Date of Award
Doctor of Philosophy (PhD)
Ronald Walter Greene
This study offers a rhetorical analysis of George Jackson’s Soledad Brother, informed by class critical and critical race theory. Recent rhetorical studies scholarship has taken up the problem of prisons, mass incarceration, and resultant issues of race, yet without paying attention to the nexus of black radicalism and criticisms of capital. This study views George Lester Jackson as a rhetorician in his own right and argues that his combination of critical race and class critical perspectives is an important move forward in the analysis of mass incarceration. Jackson is able to combine these ideas in a plain-writing style where he employs intimacy, distance, and the strategy of telling it like it is. He does this in epistolary form, calling forth a long tradition of persuasive public letter writing. At this study’s end, ideas of circulation re engaged to show the lines of influence Jackson has and may continue to have. Through rhetorical analysis of Soledad Brother, this study demonstrates the utility of uniting class critical criticism and critical race theory for rhetorical studies, and suggests further avenues of research consistent with this approach.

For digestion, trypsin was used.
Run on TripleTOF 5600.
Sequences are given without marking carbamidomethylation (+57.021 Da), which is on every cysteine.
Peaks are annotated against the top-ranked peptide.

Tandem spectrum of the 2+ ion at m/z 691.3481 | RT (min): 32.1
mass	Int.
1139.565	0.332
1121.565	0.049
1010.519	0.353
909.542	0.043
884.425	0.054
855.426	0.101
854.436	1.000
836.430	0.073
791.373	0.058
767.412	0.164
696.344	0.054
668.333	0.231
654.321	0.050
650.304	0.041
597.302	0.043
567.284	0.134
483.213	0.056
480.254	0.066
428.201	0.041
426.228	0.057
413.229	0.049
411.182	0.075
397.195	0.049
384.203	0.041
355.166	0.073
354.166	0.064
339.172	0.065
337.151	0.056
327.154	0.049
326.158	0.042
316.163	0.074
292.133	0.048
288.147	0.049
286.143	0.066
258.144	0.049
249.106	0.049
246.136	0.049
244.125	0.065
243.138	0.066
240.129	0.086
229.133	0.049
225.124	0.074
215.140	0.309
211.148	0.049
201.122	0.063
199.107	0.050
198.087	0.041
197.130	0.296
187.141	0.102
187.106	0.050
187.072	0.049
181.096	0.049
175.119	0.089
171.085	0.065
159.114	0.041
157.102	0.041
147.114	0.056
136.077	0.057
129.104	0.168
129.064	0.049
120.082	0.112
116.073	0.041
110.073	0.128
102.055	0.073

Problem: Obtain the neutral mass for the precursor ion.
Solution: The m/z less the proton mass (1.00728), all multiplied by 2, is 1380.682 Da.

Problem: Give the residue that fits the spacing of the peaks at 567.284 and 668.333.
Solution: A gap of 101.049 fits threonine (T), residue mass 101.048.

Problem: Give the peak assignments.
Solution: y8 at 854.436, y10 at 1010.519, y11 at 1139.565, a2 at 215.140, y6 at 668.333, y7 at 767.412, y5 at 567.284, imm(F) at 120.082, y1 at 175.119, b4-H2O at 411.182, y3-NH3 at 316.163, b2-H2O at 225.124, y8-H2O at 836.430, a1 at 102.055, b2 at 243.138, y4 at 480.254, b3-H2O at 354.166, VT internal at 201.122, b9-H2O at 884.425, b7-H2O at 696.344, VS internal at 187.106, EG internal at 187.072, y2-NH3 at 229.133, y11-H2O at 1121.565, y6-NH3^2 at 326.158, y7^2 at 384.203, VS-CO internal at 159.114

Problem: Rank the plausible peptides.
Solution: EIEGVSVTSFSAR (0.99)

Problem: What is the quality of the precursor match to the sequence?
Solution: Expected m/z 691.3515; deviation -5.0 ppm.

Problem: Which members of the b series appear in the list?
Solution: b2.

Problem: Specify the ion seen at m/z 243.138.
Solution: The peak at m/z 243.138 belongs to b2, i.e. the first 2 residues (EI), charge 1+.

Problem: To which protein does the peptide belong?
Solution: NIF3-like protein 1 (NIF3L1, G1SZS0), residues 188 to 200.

Sciullo, Nick J., "A Rhetorical Analysis of George Jackson's Soledad Brother: A Class Critical and Critical Race Theory Investigation of Prison Resistance." Dissertation, Georgia State University, 2015.